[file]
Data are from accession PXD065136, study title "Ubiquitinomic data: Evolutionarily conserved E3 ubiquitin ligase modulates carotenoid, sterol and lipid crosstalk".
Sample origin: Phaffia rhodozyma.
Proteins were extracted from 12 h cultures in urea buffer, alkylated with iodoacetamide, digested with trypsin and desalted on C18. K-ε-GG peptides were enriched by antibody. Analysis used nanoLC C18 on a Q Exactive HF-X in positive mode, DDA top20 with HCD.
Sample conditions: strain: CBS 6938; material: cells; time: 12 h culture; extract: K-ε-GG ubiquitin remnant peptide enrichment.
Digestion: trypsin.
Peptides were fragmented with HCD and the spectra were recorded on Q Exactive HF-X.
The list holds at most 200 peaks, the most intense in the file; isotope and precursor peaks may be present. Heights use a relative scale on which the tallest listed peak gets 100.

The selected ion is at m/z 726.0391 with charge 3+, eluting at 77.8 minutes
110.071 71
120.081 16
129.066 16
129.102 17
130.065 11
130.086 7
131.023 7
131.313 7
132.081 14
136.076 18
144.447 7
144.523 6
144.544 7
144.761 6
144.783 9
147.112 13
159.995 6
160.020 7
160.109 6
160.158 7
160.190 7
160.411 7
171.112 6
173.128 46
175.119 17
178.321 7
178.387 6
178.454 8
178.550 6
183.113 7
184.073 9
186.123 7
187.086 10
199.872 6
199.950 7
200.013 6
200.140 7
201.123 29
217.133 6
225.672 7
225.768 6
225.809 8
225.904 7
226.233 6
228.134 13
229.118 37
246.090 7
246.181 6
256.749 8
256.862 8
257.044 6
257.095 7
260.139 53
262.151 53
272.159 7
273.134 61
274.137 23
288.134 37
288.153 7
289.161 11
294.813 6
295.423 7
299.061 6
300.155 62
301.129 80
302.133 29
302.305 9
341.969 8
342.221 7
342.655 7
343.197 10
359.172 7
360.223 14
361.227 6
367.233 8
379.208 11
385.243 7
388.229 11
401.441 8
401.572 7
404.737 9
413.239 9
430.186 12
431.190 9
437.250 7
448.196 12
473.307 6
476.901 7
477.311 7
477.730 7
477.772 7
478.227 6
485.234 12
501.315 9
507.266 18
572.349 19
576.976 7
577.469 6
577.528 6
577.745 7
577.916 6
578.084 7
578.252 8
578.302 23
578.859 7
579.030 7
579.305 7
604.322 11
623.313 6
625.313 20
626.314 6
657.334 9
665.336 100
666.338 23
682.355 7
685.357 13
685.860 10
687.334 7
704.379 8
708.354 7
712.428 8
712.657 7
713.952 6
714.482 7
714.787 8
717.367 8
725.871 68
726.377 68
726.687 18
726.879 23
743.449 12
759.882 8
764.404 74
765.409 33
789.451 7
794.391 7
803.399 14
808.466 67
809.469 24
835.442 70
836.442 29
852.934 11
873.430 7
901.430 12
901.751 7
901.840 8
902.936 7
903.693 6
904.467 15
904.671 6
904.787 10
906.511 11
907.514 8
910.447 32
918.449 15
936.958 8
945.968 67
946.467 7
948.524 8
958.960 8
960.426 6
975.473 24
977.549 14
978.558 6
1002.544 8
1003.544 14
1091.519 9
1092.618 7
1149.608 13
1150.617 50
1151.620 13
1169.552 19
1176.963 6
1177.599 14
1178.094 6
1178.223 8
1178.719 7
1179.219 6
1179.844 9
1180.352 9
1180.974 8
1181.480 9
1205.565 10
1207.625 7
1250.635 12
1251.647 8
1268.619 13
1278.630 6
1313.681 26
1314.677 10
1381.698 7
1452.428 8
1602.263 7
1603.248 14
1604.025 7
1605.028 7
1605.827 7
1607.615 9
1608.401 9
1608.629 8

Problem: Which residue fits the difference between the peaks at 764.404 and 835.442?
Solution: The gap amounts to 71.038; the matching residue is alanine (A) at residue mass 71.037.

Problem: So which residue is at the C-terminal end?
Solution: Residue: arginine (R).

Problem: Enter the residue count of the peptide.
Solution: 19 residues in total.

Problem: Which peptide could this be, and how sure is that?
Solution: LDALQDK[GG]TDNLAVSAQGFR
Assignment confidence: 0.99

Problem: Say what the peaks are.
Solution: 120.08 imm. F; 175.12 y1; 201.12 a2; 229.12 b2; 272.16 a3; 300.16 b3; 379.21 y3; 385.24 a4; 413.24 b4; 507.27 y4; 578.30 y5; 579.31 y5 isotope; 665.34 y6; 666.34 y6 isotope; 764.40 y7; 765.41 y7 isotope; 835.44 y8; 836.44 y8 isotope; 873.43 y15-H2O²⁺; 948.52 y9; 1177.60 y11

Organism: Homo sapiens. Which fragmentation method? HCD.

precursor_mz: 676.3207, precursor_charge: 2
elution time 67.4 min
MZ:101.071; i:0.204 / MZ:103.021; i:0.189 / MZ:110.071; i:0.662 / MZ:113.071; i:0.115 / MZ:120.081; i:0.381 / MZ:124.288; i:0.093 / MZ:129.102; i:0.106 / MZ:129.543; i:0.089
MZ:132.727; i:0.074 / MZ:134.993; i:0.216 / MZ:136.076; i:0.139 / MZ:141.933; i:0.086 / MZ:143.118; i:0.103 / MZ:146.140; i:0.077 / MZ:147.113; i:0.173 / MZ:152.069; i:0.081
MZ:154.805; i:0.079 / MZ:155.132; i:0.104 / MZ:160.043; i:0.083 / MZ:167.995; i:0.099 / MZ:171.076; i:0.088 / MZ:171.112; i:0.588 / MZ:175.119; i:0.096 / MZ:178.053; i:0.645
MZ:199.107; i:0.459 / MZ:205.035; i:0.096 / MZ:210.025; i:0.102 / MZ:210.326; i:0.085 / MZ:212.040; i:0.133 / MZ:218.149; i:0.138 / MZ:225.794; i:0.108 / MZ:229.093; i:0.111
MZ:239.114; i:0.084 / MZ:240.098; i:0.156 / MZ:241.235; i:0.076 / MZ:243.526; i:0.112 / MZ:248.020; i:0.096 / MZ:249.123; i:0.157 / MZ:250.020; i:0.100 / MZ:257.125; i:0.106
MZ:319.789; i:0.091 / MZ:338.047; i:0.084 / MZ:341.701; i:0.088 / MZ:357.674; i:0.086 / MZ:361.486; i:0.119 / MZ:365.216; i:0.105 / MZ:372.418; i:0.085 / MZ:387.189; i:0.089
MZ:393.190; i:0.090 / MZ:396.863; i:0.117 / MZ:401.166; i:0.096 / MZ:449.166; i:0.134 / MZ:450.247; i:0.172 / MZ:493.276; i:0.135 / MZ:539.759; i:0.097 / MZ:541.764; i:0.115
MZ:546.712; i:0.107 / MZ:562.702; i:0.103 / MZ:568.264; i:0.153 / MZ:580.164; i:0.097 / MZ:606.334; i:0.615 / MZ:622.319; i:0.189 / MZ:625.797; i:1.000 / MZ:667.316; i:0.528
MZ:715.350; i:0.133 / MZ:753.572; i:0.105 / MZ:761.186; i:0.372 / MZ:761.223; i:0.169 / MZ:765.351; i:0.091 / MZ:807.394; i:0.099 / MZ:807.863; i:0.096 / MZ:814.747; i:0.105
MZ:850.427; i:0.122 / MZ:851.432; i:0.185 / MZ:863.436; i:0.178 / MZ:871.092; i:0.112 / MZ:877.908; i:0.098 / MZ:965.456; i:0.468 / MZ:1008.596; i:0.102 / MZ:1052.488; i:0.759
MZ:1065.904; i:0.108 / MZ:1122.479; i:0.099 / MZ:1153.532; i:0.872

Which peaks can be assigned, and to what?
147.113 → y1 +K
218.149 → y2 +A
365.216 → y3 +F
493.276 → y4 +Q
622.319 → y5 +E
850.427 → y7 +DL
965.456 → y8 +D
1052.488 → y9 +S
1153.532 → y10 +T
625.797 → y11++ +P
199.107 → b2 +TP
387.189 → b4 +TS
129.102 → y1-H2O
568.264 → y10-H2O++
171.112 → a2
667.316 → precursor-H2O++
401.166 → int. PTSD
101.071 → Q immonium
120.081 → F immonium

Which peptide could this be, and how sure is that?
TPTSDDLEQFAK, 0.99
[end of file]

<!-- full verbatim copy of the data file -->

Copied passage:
Data are from accession PXD065136, study title "Ubiquitinomic data: Evolutionarily conserved E3 ubiquitin ligase modulates carotenoid, sterol and lipid crosstalk".
Sample origin: Phaffia rhodozyma.
Proteins were extracted from 12 h cultures in urea buffer, alkylated with iodoacetamide, digested with trypsin and desalted on C18. K-ε-GG peptides were enriched by antibody. Analysis used nanoLC C18 on a Q Exactive HF-X in positive mode, DDA top20 with HCD.
Sample conditions: strain: CBS 6938; material: cells; time: 12 h culture; extract: K-ε-GG ubiquitin remnant peptide enrichment.
Digestion: trypsin.
Peptides were fragmented with HCD and the spectra were recorded on Q Exactive HF-X.
The list holds at most 200 peaks, the most intense in the file; isotope and precursor peaks may be present. Heights use a relative scale on which the tallest listed peak gets 100.

The selected ion is at m/z 726.0391 with charge 3+, eluting at 77.8 minutes
110.071 71
120.081 16
129.066 16
129.102 17
130.065 11
130.086 7
131.023 7
131.313 7
132.081 14
136.076 18
144.447 7
144.523 6
144.544 7
144.761 6
144.783 9
147.112 13
159.995 6
160.020 7
160.109 6
160.158 7
160.190 7
160.411 7
171.112 6
173.128 46
175.119 17
178.321 7
178.387 6
178.454 8
178.550 6
183.113 7
184.073 9
186.123 7
187.086 10
199.872 6
199.950 7
200.013 6
200.140 7
201.123 29
217.133 6
225.672 7
225.768 6
225.809 8
225.904 7
226.233 6
228.134 13
229.118 37
246.090 7
246.181 6
256.749 8
256.862 8
257.044 6
257.095 7
260.139 53
262.151 53
272.159 7
273.134 61
274.137 23
288.134 37
288.153 7
289.161 11
294.813 6
295.423 7
299.061 6
300.155 62
301.129 80
302.133 29
302.305 9
341.969 8
342.221 7
342.655 7
343.197 10
359.172 7
360.223 14
361.227 6
367.233 8
379.208 11
385.243 7
388.229 11
401.441 8
401.572 7
404.737 9
413.239 9
430.186 12
431.190 9
437.250 7
448.196 12
473.307 6
476.901 7
477.311 7
477.730 7
477.772 7
478.227 6
485.234 12
501.315 9
507.266 18
572.349 19
576.976 7
577.469 6
577.528 6
577.745 7
577.916 6
578.084 7
578.252 8
578.302 23
578.859 7
579.030 7
579.305 7
604.322 11
623.313 6
625.313 20
626.314 6
657.334 9
665.336 100
666.338 23
682.355 7
685.357 13
685.860 10
687.334 7
704.379 8
708.354 7
712.428 8
712.657 7
713.952 6
714.482 7
714.787 8
717.367 8
725.871 68
726.377 68
726.687 18
726.879 23
743.449 12
759.882 8
764.404 74
765.409 33
789.451 7
794.391 7
803.399 14
808.466 67
809.469 24
835.442 70
836.442 29
852.934 11
873.430 7
901.430 12
901.751 7
901.840 8
902.936 7
903.693 6
904.467 15
904.671 6
904.787 10
906.511 11
907.514 8
910.447 32
918.449 15
936.958 8
945.968 67
946.467 7
948.524 8
958.960 8
960.426 6
975.473 24
977.549 14
978.558 6
1002.544 8
1003.544 14
1091.519 9
1092.618 7
1149.608 13
1150.617 50
1151.620 13
1169.552 19
1176.963 6
1177.599 14
1178.094 6
1178.223 8
1178.719 7
1179.219 6
1179.844 9
1180.352 9
1180.974 8
1181.480 9
1205.565 10
1207.625 7
1250.635 12
1251.647 8
1268.619 13
1278.630 6
1313.681 26
1314.677 10
1381.698 7
1452.428 8
1602.263 7
1603.248 14
1604.025 7
1605.028 7
1605.827 7
1607.615 9
1608.401 9
1608.629 8

Problem: Which residue fits the difference between the peaks at 764.404 and 835.442?
Solution: The gap amounts to 71.038; the matching residue is alanine (A) at residue mass 71.037.

Problem: So which residue is at the C-terminal end?
Solution: Residue: arginine (R).

Problem: Enter the residue count of the peptide.
Solution: 19 residues in total.

Problem: Which peptide could this be, and how sure is that?
Solution: LDALQDK[GG]TDNLAVSAQGFR
Assignment confidence: 0.99

Problem: Say what the peaks are.
Solution: 120.08 imm. F; 175.12 y1; 201.12 a2; 229.12 b2; 272.16 a3; 300.16 b3; 379.21 y3; 385.24 a4; 413.24 b4; 507.27 y4; 578.30 y5; 579.31 y5 isotope; 665.34 y6; 666.34 y6 isotope; 764.40 y7; 765.41 y7 isotope; 835.44 y8; 836.44 y8 isotope; 873.43 y15-H2O²⁺; 948.52 y9; 1177.60 y11

Organism: Homo sapiens. Which fragmentation method? HCD.

precursor_mz: 676.3207, precursor_charge: 2
elution time 67.4 min
MZ:101.071; i:0.204 / MZ:103.021; i:0.189 / MZ:110.071; i:0.662 / MZ:113.071; i:0.115 / MZ:120.081; i:0.381 / MZ:124.288; i:0.093 / MZ:129.102; i:0.106 / MZ:129.543; i:0.089
MZ:132.727; i:0.074 / MZ:134.993; i:0.216 / MZ:136.076; i:0.139 / MZ:141.933; i:0.086 / MZ:143.118; i:0.103 / MZ:146.140; i:0.077 / MZ:147.113; i:0.173 / MZ:152.069; i:0.081
MZ:154.805; i:0.079 / MZ:155.132; i:0.104 / MZ:160.043; i:0.083 / MZ:167.995; i:0.099 / MZ:171.076; i:0.088 / MZ:171.112; i:0.588 / MZ:175.119; i:0.096 / MZ:178.053; i:0.645
MZ:199.107; i:0.459 / MZ:205.035; i:0.096 / MZ:210.025; i:0.102 / MZ:210.326; i:0.085 / MZ:212.040; i:0.133 / MZ:218.149; i:0.138 / MZ:225.794; i:0.108 / MZ:229.093; i:0.111
MZ:239.114; i:0.084 / MZ:240.098; i:0.156 / MZ:241.235; i:0.076 / MZ:243.526; i:0.112 / MZ:248.020; i:0.096 / MZ:249.123; i:0.157 / MZ:250.020; i:0.100 / MZ:257.125; i:0.106
MZ:319.789; i:0.091 / MZ:338.047; i:0.084 / MZ:341.701; i:0.088 / MZ:357.674; i:0.086 / MZ:361.486; i:0.119 / MZ:365.216; i:0.105 / MZ:372.418; i:0.085 / MZ:387.189; i:0.089
MZ:393.190; i:0.090 / MZ:396.863; i:0.117 / MZ:401.166; i:0.096 / MZ:449.166; i:0.134 / MZ:450.247; i:0.172 / MZ:493.276; i:0.135 / MZ:539.759; i:0.097 / MZ:541.764; i:0.115
MZ:546.712; i:0.107 / MZ:562.702; i:0.103 / MZ:568.264; i:0.153 / MZ:580.164; i:0.097 / MZ:606.334; i:0.615 / MZ:622.319; i:0.189 / MZ:625.797; i:1.000 / MZ:667.316; i:0.528
MZ:715.350; i:0.133 / MZ:753.572; i:0.105 / MZ:761.186; i:0.372 / MZ:761.223; i:0.169 / MZ:765.351; i:0.091 / MZ:807.394; i:0.099 / MZ:807.863; i:0.096 / MZ:814.747; i:0.105
MZ:850.427; i:0.122 / MZ:851.432; i:0.185 / MZ:863.436; i:0.178 / MZ:871.092; i:0.112 / MZ:877.908; i:0.098 / MZ:965.456; i:0.468 / MZ:1008.596; i:0.102 / MZ:1052.488; i:0.759
MZ:1065.904; i:0.108 / MZ:1122.479; i:0.099 / MZ:1153.532; i:0.872

Which peaks can be assigned, and to what?
147.113 → y1 +K
218.149 → y2 +A
365.216 → y3 +F
493.276 → y4 +Q
622.319 → y5 +E
850.427 → y7 +DL
965.456 → y8 +D
1052.488 → y9 +S
1153.532 → y10 +T
625.797 → y11++ +P
199.107 → b2 +TP
387.189 → b4 +TS
129.102 → y1-H2O
568.264 → y10-H2O++
171.112 → a2
667.316 → precursor-H2O++
401.166 → int. PTSD
101.071 → Q immonium
120.081 → F immonium

Which peptide could this be, and how sure is that?
TPTSDDLEQFAK, 0.99